Not say I want to say: “elderly”

Welcome to the third edition of “Not Say I Want To Say”!

I owe all of you a post on this since I was knocked out on Fri after the ‘twin happiness’ of enduring a somewhat painful surgery and discovering that I’d been selected for the Gangwon-Style Immersion Programme.

(BTW please humour me regarding what I “owe”; it’s a psychological thing to motivate me to post at least one article a day, so please harangue me if I don’t update this site daily!)

Today’s “Not Say I Want To Say” word is “elderly”.

Elderly women

Example from a news report:

Two China nationals from a syndicate were arrested by the police on Sunday afternoon for allegedly attempting to cheat these elderly, mostly in their 60s.


From “Two men arrested in fake gold ingot scam targeted at elderly”, my emphasis.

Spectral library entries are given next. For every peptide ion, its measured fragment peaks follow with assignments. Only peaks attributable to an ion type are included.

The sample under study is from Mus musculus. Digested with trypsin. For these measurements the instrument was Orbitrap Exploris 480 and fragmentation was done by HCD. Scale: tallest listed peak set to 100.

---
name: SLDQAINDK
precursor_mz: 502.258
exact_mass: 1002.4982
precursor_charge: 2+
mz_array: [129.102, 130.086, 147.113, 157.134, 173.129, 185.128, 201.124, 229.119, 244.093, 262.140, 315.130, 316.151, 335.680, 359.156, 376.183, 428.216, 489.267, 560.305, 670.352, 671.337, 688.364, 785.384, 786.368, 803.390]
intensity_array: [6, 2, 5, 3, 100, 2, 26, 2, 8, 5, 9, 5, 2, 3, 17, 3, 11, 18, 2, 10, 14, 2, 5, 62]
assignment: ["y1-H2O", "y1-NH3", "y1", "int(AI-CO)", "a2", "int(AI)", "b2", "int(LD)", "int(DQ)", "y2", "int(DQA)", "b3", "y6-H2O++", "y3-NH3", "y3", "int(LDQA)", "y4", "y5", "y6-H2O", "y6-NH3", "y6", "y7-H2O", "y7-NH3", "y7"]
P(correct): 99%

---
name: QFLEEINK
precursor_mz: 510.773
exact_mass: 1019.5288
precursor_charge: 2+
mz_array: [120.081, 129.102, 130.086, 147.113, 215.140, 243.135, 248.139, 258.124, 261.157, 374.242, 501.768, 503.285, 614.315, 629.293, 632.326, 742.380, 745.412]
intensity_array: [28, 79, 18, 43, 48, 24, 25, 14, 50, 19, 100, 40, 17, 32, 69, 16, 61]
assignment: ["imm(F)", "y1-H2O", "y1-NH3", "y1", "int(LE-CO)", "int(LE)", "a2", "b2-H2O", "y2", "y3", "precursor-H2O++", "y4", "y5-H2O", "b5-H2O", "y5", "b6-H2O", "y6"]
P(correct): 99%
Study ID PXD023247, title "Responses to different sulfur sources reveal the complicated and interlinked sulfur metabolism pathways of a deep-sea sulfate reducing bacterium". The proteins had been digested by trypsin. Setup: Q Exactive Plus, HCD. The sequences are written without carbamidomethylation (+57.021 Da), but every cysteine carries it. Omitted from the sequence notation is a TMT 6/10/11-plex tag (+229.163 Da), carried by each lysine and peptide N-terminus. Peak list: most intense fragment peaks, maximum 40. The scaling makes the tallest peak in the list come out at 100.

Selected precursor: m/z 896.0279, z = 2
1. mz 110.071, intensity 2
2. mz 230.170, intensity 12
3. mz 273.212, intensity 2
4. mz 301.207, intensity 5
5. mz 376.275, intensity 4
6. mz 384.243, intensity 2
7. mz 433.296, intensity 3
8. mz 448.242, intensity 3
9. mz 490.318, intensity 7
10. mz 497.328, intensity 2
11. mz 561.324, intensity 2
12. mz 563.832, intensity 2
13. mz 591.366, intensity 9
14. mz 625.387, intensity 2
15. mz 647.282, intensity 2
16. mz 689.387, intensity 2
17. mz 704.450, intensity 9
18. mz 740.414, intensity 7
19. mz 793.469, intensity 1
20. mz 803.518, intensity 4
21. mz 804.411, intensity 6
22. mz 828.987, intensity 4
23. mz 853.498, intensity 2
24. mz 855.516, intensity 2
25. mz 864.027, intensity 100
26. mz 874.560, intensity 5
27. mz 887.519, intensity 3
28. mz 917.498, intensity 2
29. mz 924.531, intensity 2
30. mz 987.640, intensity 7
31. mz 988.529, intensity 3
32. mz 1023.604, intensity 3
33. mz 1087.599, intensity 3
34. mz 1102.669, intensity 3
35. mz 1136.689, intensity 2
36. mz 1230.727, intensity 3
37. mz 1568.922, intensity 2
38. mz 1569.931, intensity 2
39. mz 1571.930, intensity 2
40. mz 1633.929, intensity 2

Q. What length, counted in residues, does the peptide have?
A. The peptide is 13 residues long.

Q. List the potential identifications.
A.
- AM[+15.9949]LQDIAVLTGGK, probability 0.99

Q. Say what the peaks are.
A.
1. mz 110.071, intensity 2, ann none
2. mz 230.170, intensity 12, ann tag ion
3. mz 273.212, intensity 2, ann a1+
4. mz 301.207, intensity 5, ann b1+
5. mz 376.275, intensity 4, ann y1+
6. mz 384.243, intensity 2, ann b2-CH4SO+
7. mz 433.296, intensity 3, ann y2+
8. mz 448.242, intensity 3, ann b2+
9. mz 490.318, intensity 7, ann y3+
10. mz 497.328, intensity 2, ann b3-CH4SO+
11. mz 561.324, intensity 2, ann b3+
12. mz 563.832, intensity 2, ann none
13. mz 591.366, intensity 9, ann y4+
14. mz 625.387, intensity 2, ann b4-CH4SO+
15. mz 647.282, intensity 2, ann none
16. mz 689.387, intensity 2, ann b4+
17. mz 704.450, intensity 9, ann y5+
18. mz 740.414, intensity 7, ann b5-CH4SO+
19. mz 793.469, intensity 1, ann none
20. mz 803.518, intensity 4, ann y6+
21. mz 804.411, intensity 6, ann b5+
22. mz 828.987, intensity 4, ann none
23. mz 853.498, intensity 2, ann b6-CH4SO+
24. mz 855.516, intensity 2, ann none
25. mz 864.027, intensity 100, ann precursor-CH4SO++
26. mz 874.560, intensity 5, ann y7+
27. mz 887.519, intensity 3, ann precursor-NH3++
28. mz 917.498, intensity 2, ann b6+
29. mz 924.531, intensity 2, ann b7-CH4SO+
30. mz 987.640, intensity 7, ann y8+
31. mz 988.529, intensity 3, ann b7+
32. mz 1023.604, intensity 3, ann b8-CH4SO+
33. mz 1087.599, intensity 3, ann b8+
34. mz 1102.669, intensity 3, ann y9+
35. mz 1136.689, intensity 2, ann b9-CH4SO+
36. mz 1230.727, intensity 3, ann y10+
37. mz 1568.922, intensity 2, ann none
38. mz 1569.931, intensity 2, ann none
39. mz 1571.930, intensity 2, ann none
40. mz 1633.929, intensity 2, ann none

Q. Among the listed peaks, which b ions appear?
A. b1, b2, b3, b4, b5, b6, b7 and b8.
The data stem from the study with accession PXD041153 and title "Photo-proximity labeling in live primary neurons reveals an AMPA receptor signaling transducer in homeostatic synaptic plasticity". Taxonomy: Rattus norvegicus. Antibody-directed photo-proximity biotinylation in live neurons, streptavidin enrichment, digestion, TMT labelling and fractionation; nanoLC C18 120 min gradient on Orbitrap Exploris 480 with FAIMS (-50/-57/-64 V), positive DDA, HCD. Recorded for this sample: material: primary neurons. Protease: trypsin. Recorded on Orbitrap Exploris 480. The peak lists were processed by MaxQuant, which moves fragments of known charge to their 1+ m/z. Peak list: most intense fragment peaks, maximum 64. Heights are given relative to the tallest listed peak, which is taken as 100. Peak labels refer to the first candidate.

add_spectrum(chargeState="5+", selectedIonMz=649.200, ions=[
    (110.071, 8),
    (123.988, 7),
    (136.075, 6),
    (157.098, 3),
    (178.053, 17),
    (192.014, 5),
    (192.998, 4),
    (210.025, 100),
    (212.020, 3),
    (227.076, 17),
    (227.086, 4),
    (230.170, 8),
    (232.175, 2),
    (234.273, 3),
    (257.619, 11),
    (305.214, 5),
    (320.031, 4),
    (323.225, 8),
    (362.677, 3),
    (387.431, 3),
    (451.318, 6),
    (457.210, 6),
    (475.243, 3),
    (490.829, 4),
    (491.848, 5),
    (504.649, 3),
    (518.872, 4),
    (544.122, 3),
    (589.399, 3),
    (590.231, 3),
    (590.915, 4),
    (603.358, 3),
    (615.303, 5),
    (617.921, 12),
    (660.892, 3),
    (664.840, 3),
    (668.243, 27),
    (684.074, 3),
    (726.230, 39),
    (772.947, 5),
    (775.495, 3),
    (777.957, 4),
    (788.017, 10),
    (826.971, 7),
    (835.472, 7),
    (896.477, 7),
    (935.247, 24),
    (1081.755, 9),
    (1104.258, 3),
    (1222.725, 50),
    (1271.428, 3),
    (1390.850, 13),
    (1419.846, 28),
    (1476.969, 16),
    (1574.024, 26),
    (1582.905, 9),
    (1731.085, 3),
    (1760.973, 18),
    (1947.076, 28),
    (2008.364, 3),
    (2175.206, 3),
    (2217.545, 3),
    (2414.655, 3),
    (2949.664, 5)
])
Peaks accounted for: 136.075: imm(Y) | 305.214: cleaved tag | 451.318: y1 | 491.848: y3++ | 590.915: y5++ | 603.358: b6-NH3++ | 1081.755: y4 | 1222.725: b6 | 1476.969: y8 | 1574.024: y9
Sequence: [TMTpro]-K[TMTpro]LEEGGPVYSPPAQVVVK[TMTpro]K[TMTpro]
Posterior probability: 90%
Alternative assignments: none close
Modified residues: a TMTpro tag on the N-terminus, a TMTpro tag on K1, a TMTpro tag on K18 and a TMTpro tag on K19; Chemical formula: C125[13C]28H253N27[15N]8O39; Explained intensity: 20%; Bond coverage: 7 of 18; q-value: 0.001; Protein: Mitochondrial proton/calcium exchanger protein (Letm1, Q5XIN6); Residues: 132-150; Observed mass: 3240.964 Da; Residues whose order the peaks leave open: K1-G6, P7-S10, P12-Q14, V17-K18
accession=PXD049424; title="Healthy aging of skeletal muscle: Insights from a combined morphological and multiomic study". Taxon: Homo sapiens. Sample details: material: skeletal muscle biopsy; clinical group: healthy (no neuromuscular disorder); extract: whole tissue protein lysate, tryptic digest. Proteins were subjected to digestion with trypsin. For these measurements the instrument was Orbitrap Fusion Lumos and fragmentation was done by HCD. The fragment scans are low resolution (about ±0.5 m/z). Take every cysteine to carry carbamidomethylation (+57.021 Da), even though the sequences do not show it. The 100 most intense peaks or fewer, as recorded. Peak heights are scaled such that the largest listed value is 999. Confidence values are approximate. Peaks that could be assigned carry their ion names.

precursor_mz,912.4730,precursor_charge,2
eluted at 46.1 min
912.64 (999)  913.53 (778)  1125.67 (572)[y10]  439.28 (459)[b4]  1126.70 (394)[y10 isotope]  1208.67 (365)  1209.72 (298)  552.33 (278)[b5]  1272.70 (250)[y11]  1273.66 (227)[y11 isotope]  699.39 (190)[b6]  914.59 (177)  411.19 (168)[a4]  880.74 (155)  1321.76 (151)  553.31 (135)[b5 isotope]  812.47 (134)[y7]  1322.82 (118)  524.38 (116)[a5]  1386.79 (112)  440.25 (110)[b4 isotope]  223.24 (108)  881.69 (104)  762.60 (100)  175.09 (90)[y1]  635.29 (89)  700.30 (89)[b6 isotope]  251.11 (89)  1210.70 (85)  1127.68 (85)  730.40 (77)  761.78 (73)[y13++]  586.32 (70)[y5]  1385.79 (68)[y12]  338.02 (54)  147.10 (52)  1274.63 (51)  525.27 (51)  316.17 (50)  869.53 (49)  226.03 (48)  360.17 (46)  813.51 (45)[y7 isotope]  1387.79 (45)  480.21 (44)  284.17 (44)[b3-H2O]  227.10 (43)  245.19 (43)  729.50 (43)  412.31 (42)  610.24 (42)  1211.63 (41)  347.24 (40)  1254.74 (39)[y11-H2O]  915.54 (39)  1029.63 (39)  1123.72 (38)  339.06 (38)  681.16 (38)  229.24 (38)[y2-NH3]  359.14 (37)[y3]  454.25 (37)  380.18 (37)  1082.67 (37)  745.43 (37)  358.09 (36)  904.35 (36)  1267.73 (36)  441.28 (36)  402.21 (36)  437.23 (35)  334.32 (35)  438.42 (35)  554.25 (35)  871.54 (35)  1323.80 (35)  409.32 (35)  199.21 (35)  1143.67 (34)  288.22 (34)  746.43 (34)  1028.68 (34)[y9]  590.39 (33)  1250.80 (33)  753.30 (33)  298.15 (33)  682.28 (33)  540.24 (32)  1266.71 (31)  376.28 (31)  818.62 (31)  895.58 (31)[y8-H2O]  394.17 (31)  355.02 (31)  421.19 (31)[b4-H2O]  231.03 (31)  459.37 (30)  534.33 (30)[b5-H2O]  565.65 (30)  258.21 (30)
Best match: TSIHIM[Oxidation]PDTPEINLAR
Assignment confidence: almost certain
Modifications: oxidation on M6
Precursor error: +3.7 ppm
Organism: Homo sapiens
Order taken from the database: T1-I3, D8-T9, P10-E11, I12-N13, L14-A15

How has “elderly” been misused here?
The speaker has used the word “elderly” as though it were a noun. However, the word is only used as an adjective or as a collective noun.

In other words, “elderly” can only be used to modify another noun e.g. the elderly person (where “person” is a noun) or to refer to a group of people in society e.g. the needs of the elderly.

How do we use “elderly” correctly?
Ask yourself: am I referring to one senior citizen or a group of senior citizens?


When you need to refer to one senior citizen, use “elderly” as an adjective – not a noun:

When you need to refer to a group of senior citizens:


Efficiency of non-standard use:
Actually, quite efficient – consider how “family” is used as a noun (e.g. “his family“), a collective noun (e.g. “the role of the family in society today”) and an adjective (e.g. “the family car“).

Potential for adoption:

SOME possibility for adoption. But seriously, you’ll sound like a boor if other English speakers don’t use “elderly” in the same way.

Have a good Monday and don’t let the Monday blues get you down (save that for me and my linguistic fascism)!

About the author

Laremy Lee

A versatile educator, writer and editor, Laremy Lee (李庭辉) has the uncanny knack of being one of the few among his generation in Singapore who crafts compelling stories in different genres.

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